Science Fiction Films

Top Ten Chart - 2016/17

Concatenation's annual calculation looking at the 52 British Isles (and Malta) weekly film (movie) charts up to Easter 2017 that accounts for only fantastic films (SF and fantasy).

Remember, this is the UK public's cinema theatre box office we are talking about, and not fantastic film buffs' views. Consequently below this top ten we have included at the end a few other worthies well worth checking out as well as (in some years) some warnings-to-avoid. Also note that this chart compilation calculation did not include DVD sales or spin-off product earnings, and our chart is also subject to weekly vagaries. (In some weeks most of the entries do not gross much but at other times (for example public holidays) overall box office takings are higher.) This means that the chart reflects on-going cinema attendance throughout the year and it is not a strict annual list of the year's high box office earners. Notwithstanding such small-print caveats, standby with the pop corn, here we go...


1. The Jungle Book

(PG)

A welcome re-make, but this time live action, of the Rudyard Kipling book together with elements of the Disney cartoon. Spectacular visuals. After a threat from the tiger Shere Khan forces him to flee the jungle, a man-cub named Mowgli embarks on a journey of self discovery with the help of panther, Bagheera, and free spirited bear, Baloo. The fulm's director is Jon (Iron Man & Avengers: Infinity War) Favreau.  Trailer here.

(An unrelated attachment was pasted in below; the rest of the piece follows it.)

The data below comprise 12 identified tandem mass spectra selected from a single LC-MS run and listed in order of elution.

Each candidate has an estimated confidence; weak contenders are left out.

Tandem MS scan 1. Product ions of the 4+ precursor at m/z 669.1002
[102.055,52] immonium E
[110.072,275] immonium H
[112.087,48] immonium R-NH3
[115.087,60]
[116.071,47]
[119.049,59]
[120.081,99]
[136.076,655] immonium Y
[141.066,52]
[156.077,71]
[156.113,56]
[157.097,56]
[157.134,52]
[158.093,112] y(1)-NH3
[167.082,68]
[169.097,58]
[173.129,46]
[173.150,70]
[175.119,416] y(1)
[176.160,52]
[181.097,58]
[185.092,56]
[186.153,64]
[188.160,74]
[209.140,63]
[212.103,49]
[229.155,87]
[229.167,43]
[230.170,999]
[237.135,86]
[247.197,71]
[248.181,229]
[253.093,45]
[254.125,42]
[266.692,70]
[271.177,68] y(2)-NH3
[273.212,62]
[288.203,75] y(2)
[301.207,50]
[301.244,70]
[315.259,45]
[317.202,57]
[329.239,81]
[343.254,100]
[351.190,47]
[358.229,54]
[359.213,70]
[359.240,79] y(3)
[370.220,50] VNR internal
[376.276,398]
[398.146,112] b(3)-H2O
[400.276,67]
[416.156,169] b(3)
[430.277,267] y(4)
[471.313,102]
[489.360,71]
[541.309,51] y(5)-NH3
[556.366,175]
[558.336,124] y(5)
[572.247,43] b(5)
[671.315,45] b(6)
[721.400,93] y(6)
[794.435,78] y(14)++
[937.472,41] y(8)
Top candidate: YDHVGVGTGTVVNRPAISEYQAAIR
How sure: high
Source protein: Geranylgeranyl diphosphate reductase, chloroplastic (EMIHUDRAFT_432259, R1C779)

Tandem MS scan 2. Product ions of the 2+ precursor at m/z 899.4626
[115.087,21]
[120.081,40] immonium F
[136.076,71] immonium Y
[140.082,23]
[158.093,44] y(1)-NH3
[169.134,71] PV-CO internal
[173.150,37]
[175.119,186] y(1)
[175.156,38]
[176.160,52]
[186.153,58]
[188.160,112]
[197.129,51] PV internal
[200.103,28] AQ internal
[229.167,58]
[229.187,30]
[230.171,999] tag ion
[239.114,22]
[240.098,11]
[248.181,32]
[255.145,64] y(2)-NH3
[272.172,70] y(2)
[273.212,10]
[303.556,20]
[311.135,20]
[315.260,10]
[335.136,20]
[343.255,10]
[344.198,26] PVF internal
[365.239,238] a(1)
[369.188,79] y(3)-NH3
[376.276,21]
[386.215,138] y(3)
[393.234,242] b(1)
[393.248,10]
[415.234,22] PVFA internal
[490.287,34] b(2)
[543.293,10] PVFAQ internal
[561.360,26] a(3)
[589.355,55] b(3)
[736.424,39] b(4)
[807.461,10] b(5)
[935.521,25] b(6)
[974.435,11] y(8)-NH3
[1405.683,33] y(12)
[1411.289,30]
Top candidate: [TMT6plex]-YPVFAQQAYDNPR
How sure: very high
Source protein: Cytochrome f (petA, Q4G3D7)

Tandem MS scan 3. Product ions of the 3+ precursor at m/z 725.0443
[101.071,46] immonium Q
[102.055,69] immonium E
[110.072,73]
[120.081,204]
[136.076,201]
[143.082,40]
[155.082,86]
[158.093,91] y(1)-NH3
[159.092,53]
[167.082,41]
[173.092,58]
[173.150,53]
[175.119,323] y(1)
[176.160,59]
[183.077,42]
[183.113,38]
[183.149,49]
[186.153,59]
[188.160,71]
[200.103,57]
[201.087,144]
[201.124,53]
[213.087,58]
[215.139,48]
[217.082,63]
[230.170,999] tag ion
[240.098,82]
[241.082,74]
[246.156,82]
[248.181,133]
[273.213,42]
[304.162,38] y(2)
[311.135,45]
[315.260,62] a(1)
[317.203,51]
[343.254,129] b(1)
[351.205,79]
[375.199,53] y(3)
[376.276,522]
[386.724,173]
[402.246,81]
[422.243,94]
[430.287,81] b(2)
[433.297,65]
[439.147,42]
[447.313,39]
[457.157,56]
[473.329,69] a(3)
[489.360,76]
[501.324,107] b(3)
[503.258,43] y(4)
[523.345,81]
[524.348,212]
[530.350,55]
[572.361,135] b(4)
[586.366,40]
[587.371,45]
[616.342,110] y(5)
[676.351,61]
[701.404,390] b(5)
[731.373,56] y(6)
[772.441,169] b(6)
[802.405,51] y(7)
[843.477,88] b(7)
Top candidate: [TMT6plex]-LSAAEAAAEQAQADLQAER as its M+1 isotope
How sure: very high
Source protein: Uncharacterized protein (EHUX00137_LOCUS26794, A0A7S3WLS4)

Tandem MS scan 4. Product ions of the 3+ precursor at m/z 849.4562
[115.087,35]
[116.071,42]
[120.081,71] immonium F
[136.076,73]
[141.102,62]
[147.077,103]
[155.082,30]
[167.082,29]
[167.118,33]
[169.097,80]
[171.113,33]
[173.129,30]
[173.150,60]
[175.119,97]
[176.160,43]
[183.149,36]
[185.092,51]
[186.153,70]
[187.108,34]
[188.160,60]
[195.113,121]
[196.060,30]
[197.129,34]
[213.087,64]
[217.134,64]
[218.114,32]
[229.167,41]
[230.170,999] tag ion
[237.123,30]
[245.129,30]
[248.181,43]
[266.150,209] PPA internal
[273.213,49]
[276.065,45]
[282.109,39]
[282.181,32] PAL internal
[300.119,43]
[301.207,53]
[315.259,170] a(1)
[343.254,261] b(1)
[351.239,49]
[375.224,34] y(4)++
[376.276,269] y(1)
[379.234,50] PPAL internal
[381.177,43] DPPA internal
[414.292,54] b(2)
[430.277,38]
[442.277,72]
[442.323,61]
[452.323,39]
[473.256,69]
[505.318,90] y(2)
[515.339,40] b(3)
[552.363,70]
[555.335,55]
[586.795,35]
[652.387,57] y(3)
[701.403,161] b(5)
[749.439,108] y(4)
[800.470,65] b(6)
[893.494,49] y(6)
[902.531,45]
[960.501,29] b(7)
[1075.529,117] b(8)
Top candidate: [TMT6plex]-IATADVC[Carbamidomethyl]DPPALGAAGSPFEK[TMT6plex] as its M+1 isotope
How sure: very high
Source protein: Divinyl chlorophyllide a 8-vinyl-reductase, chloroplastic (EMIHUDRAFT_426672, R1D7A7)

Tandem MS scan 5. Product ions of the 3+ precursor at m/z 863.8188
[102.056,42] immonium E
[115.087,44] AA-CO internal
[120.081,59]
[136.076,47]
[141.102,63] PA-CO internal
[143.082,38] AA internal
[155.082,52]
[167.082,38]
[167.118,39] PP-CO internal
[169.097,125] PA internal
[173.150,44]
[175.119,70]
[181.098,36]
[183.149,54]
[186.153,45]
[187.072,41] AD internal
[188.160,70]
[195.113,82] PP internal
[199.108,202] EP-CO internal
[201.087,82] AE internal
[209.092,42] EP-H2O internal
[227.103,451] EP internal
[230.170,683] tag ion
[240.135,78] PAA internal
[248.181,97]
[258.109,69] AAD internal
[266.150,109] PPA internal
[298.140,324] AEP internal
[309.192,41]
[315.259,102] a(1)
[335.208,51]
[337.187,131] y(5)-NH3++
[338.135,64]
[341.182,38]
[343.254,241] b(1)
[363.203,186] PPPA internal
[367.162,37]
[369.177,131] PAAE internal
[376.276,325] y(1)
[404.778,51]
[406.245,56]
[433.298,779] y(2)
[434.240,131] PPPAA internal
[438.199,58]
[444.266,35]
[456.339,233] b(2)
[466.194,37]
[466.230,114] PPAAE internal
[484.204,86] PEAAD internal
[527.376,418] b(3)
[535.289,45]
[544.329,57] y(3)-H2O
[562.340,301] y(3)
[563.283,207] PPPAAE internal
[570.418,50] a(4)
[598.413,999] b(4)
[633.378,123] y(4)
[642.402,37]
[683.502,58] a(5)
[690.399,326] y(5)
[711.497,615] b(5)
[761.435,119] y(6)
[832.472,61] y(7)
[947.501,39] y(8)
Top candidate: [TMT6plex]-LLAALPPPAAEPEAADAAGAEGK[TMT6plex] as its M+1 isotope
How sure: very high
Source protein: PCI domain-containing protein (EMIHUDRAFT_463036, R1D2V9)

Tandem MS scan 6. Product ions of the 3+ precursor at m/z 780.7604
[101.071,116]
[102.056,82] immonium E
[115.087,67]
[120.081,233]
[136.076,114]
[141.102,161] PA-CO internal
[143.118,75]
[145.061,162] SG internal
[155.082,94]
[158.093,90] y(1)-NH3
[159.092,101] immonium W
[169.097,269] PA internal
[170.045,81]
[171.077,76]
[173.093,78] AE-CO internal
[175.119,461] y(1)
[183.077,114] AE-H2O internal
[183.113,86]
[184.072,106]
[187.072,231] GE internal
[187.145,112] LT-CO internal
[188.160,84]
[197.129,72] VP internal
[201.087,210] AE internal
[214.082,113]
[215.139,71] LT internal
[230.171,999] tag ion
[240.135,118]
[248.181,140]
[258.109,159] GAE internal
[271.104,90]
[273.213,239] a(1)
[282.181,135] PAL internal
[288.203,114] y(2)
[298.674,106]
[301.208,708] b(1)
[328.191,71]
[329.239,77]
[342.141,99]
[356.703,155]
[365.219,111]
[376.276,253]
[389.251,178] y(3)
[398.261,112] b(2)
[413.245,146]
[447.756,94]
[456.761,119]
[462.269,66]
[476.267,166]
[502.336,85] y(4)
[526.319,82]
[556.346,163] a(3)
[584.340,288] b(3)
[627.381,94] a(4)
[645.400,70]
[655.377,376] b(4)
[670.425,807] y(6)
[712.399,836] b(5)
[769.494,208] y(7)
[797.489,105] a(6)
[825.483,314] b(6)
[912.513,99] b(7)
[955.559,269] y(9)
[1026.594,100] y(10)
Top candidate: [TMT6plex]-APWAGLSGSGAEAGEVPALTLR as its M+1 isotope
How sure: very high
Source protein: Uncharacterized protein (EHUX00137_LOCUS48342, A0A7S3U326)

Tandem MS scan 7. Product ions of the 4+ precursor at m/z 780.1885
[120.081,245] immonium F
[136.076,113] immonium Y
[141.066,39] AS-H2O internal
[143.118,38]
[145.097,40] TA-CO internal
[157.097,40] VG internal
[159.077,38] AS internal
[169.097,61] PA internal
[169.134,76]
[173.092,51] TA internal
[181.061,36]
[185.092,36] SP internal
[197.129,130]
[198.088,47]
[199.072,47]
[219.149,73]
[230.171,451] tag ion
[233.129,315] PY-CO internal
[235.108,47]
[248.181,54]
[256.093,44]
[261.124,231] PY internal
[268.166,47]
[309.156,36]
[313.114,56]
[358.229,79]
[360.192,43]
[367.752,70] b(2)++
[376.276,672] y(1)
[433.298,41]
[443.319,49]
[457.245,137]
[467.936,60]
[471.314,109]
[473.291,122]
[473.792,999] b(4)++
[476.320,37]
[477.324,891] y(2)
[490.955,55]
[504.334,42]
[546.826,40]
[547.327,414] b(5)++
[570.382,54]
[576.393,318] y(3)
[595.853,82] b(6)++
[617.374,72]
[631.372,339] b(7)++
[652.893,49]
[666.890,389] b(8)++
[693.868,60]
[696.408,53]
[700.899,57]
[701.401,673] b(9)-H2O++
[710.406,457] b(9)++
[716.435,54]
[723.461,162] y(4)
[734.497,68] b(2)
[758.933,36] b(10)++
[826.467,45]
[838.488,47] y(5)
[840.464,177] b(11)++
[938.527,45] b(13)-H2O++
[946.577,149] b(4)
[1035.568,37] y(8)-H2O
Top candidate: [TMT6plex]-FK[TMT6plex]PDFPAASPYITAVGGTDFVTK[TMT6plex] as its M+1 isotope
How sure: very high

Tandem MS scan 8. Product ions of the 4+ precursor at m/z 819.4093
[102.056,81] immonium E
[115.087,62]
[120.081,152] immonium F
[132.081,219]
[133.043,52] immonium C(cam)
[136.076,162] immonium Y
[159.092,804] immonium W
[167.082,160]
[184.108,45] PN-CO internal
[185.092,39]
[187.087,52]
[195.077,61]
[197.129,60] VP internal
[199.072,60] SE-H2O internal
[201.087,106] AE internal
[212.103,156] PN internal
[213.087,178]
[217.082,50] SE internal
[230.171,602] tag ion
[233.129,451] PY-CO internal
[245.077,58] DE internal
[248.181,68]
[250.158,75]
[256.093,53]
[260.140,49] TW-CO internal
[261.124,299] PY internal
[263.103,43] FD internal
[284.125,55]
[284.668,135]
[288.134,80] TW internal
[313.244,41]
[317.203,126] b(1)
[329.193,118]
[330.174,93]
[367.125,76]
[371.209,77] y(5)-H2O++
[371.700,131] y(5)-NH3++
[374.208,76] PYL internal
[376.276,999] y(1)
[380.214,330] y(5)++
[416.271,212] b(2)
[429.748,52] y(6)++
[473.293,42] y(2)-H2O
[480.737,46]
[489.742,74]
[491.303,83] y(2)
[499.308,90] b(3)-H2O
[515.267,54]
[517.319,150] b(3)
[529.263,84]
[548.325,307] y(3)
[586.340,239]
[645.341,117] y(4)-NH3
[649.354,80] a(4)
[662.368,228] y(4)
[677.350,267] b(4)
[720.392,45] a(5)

2. Fantastic Beasts and Where to Find Them

(12A)

From director David Yates and writer: J. K. Rowling a quasi Harry Potter prequel. The adventures of writer Newt Scamander in New York's secret community of witches and wizards seventy years before Harry Potter reads his book in school. Holding a mysterious leather suitcase in his hand, Newt Scamander, a young activist wizard from England, visits New York while he is on his way to Arizona. Inside his expanding suitcase hides a wide array of diverse, magical creatures that exist among us, ranging from tiny, twig-like ones, to majestic and humongous ones.  Trailer here.


3. The Secret Life of Pets

(12A)

Anthropomorphic animal fantasy animation about present-day pets. Comedy.  The quiet life of a terrier named Max is upended when his owner takes in Duke, a stray whom Max instantly dislikes.  One for the kids (or the kid in you). Trailer here.


4. Doctor Strange

(12A)